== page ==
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Discussion Starter · #1 ·
So one of my hives didnt make it through the winter (pictures linked below) heres the facts:
The upper box was completely filled with honey
The bottom board was covered in bees
Mold looks common
I found the queen she was dead
No emergency queen cells
A few hive beetles no moths
Some bees looked frozen in place in the brood nest
 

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Aylett, VA 10-frame double deep Langstroth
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How many frames look like the last one in this group? For geographical reference, are you in Leechburg, PA?
 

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Is all that brown stuff on the bottom board leaked honey, or something worse?
 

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Discussion Starter · #4 · (Edited)
How many frames look like the last one in this group? For geographical reference, are you in Leechburg, PA?
about half of the frames in the brood box looked like that, if you zoom in theres multiple of those white spheres. The other half of the brood box had honey stored but it was covered in green mold. A few bees were too. Yes I'm in Leechburg PA.
 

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Was there a top entrance? Your bottom entrance was definately blocked with bees.
 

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Discussion Starter · #9 ·
welcome to beesource.

is that how you found them on the first look coming out of winter?
It is thought I should note that there was about a 2 week spell in march where it got into the 80s and then dropped down into the teens. Could that have done something?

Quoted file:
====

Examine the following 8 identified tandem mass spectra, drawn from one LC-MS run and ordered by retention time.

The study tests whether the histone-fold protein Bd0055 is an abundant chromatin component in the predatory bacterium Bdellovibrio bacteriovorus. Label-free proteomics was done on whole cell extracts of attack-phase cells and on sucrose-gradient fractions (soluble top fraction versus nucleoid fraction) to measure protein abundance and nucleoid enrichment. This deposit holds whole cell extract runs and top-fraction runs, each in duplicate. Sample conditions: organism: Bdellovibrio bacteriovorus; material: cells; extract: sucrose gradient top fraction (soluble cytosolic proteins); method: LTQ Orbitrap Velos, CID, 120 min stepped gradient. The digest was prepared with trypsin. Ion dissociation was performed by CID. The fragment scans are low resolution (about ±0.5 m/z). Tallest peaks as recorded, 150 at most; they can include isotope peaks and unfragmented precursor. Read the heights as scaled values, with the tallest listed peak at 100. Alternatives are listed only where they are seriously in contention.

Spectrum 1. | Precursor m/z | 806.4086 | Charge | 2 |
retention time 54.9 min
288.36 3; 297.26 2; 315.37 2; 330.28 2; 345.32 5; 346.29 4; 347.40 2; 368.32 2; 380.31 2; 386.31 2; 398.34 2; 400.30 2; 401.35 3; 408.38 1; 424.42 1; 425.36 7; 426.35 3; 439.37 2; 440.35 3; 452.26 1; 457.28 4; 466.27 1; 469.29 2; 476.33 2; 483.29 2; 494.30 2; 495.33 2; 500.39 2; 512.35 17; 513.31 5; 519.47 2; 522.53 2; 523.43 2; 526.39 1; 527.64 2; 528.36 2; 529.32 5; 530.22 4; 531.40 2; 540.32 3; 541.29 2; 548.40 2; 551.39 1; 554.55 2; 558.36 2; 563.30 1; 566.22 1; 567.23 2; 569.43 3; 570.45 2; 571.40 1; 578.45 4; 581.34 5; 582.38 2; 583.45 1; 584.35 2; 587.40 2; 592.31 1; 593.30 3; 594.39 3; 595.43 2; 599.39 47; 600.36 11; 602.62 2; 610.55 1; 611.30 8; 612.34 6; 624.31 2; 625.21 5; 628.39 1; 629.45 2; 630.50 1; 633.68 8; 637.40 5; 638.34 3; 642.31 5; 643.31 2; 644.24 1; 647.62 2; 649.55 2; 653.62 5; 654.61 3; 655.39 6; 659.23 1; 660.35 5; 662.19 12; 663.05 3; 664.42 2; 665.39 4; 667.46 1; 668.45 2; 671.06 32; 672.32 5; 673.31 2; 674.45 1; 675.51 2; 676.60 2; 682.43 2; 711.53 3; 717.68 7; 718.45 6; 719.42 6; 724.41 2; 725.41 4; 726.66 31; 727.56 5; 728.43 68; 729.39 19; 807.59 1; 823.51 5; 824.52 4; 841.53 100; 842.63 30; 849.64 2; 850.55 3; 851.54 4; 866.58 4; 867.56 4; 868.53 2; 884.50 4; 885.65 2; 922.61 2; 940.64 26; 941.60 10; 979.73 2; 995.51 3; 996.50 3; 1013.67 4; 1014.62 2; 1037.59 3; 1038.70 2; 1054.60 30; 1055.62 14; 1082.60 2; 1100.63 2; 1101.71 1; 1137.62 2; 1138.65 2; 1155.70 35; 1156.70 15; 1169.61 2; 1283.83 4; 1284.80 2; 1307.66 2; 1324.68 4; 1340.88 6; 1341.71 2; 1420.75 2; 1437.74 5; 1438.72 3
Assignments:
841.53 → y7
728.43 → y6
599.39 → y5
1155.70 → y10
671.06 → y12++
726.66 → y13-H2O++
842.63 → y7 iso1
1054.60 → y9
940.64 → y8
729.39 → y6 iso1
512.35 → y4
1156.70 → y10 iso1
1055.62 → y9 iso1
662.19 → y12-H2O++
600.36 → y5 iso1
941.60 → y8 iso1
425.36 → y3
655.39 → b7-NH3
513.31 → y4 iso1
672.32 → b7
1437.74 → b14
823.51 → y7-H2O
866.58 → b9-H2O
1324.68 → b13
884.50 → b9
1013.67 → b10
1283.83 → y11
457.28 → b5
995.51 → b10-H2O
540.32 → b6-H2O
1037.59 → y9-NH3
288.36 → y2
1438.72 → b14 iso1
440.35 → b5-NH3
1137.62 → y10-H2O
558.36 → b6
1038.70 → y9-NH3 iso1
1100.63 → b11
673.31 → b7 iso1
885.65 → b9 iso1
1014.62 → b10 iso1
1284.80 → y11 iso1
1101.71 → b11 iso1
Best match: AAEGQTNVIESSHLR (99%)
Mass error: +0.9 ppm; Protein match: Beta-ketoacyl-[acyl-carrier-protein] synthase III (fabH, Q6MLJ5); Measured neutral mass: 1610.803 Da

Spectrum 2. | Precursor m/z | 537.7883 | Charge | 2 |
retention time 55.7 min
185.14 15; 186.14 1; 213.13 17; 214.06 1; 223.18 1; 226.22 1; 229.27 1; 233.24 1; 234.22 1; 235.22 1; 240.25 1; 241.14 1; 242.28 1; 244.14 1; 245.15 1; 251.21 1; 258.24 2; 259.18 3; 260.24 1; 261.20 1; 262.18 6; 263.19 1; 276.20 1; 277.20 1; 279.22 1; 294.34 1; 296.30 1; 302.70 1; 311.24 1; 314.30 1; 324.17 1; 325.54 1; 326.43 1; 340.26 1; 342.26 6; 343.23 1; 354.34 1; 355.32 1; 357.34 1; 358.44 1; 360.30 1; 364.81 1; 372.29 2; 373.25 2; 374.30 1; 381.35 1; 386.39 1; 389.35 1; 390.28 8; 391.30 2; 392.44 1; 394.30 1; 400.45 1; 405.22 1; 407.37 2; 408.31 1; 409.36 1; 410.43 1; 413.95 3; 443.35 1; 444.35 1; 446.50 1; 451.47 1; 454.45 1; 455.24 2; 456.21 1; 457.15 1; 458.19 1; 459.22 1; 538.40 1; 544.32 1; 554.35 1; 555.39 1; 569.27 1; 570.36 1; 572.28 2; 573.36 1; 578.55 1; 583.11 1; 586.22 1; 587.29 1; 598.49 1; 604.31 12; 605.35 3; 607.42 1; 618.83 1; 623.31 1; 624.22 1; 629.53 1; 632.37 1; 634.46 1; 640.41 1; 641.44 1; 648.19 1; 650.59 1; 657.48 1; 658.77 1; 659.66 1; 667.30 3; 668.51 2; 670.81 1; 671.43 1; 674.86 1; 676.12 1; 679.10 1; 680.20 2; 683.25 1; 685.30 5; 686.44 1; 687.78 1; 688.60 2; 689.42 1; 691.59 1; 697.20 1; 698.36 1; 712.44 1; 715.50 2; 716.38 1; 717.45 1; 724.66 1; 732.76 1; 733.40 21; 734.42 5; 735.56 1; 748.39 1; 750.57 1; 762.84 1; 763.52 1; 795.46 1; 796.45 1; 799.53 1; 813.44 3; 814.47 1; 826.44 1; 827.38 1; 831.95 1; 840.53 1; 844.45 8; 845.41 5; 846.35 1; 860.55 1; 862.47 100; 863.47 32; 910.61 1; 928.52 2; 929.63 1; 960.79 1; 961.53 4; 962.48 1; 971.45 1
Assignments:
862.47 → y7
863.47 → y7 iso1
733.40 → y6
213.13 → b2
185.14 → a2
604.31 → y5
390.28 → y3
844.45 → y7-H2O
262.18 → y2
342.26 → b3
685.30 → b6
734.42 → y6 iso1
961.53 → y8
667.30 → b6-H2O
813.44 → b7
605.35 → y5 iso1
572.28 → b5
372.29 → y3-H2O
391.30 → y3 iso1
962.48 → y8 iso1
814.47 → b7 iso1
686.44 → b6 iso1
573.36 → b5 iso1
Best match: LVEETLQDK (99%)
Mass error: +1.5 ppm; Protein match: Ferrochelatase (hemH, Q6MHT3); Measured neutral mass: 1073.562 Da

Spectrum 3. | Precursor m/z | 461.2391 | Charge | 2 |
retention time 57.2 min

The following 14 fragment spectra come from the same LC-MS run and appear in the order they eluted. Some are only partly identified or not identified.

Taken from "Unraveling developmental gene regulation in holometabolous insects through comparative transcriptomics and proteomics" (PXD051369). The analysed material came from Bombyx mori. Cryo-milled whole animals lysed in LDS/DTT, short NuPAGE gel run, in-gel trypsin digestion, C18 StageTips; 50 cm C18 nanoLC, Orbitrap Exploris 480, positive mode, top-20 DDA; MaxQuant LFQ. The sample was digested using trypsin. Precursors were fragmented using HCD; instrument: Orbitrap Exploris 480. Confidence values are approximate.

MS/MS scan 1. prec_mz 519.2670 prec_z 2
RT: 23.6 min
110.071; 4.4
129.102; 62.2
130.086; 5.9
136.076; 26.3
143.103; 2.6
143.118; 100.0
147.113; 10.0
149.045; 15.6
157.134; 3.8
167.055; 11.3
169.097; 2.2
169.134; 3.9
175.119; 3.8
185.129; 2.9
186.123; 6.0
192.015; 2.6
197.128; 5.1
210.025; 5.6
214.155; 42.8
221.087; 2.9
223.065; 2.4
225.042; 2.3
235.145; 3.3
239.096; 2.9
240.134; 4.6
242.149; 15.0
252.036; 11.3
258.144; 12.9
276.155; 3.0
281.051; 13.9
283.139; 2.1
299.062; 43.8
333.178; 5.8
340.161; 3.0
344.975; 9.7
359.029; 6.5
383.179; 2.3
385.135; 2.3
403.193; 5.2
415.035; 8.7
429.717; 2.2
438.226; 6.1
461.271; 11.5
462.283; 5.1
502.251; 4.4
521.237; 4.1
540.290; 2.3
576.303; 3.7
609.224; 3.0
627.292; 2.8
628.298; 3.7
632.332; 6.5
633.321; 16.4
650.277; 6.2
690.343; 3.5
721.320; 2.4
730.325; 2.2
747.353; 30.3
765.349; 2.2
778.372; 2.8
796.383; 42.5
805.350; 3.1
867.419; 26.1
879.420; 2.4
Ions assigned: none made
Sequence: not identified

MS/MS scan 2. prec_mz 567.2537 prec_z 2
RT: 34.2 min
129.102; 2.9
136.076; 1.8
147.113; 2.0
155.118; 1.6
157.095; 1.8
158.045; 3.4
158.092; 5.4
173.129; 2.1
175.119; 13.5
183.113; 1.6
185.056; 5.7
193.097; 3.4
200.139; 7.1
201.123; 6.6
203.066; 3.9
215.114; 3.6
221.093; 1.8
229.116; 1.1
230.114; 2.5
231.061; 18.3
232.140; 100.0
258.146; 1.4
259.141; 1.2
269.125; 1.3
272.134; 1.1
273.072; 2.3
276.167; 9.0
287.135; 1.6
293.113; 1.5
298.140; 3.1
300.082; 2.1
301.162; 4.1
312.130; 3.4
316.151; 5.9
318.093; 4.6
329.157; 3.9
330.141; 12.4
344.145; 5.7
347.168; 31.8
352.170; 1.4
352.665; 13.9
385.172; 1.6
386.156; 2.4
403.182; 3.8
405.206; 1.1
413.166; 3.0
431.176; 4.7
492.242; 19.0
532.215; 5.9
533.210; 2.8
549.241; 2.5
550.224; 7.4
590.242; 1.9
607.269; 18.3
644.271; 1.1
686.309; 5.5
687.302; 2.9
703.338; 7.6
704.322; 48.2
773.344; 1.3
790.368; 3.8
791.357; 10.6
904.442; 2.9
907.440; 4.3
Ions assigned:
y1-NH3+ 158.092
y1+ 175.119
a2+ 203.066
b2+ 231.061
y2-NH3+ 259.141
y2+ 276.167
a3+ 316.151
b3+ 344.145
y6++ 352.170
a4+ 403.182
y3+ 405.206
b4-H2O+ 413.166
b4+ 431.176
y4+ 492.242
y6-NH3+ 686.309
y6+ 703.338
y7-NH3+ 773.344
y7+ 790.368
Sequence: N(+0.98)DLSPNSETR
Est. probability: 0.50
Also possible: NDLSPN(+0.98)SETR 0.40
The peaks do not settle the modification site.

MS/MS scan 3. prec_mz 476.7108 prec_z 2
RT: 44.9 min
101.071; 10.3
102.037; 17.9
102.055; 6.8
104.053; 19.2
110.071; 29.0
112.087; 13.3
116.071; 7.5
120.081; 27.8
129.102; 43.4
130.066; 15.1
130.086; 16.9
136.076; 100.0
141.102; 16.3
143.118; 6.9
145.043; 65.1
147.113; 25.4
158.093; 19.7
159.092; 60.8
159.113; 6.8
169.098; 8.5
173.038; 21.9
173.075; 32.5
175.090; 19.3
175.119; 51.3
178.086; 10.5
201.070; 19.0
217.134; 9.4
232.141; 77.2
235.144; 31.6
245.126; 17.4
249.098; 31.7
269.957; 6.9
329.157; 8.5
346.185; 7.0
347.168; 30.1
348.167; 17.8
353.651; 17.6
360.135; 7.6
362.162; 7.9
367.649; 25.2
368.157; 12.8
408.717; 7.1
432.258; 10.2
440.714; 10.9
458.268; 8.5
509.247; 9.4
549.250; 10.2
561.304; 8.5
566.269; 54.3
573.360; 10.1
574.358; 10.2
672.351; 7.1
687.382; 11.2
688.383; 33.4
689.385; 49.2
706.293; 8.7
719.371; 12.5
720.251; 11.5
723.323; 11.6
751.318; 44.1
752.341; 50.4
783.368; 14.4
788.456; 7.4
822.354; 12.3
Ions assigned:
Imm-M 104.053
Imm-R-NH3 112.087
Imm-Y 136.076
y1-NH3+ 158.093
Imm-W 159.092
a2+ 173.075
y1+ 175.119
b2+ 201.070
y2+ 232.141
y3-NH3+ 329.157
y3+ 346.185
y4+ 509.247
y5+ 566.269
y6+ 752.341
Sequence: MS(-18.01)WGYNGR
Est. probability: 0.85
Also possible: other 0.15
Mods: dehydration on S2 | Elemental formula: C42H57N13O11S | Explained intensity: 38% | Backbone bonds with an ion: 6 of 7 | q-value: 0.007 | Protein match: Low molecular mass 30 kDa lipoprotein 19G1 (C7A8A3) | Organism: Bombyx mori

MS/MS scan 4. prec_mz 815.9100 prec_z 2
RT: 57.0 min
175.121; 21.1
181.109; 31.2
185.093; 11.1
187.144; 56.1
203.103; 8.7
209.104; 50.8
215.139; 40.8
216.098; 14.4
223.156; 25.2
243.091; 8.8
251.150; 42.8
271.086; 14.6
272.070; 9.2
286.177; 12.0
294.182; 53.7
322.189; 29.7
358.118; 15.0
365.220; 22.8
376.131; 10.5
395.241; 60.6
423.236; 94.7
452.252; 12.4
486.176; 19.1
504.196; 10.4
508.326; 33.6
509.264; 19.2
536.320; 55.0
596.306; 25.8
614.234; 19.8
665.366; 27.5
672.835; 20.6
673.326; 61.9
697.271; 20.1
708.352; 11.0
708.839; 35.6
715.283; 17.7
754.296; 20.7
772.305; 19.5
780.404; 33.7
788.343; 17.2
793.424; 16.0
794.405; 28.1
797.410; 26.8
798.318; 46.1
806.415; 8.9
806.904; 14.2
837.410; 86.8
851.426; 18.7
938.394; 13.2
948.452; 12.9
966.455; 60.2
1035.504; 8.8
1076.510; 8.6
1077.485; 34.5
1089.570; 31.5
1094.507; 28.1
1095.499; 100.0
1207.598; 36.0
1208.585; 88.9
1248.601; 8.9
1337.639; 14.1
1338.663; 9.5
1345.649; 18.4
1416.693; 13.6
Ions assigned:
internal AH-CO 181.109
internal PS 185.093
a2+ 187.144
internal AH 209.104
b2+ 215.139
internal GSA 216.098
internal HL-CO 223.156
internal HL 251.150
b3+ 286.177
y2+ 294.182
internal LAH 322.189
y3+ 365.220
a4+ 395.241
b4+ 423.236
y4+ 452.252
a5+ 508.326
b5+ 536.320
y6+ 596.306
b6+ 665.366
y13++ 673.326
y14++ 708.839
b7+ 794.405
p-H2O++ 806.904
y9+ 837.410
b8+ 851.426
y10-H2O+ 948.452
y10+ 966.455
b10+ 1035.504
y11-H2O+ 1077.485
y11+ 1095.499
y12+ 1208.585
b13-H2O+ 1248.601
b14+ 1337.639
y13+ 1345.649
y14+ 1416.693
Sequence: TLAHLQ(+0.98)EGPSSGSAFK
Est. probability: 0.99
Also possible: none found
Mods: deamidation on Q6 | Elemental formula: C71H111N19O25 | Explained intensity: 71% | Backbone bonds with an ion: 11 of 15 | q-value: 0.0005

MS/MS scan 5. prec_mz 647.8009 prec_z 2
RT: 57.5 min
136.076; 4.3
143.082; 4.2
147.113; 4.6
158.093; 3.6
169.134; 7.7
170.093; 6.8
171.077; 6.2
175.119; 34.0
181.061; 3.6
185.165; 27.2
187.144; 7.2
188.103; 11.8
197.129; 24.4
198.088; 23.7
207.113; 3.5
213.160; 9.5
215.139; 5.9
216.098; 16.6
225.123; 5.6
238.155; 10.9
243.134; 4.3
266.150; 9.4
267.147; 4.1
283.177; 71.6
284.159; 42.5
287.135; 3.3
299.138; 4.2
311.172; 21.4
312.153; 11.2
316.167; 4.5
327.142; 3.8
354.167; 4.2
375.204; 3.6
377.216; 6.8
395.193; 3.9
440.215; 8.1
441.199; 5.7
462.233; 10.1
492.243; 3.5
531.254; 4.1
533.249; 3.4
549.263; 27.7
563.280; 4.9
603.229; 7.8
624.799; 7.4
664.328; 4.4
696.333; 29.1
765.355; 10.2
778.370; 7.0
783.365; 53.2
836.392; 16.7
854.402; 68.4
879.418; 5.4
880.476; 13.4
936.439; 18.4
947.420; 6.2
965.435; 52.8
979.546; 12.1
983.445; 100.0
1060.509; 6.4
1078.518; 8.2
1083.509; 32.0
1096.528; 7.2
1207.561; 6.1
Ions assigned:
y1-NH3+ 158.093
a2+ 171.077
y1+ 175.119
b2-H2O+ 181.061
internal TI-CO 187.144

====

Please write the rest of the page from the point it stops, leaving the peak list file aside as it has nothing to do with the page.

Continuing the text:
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It is thought I should note that there was about a 2 week spell in march where it got into the 80s and then dropped down into the teens. Could that have done something?
maybe, was there a lot of entrance activity on those warm days?

bushpilot reminded me of a loss i had last winter that looked a lot like that.

my bottom entrance had become clogged with dead bees and the screens i had over the upper vents had become completely closed with propolis.

if it got too cold for the bees to keep the entrance clear and the hive was pretty much air tight with no additional venting then suffocation could have been a factor.
 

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I'm going to say suffocation.
 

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Whaaat., not mites
But, seriously why has no one asked about mite treatments
Mite collapse, in my experience, doesn’t look like a sudden, total collapse.
I suspect starvation. That is just the way a starved hive fails.
 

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we could use more history and a better photo of that brood if it is brood.

what about it doesn't look like a sudden, total collapse dan?

mites were the first thought i had, but after having my share of mite collapses none of them looked like that.

most of those presented with drastically dwindled populations and small clusters stuck on brood, sometimes with spotty capped brood that when removed with a tweezers exhibited signs of disease.
 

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what about it doesn't look like a sudden, total collapse dan?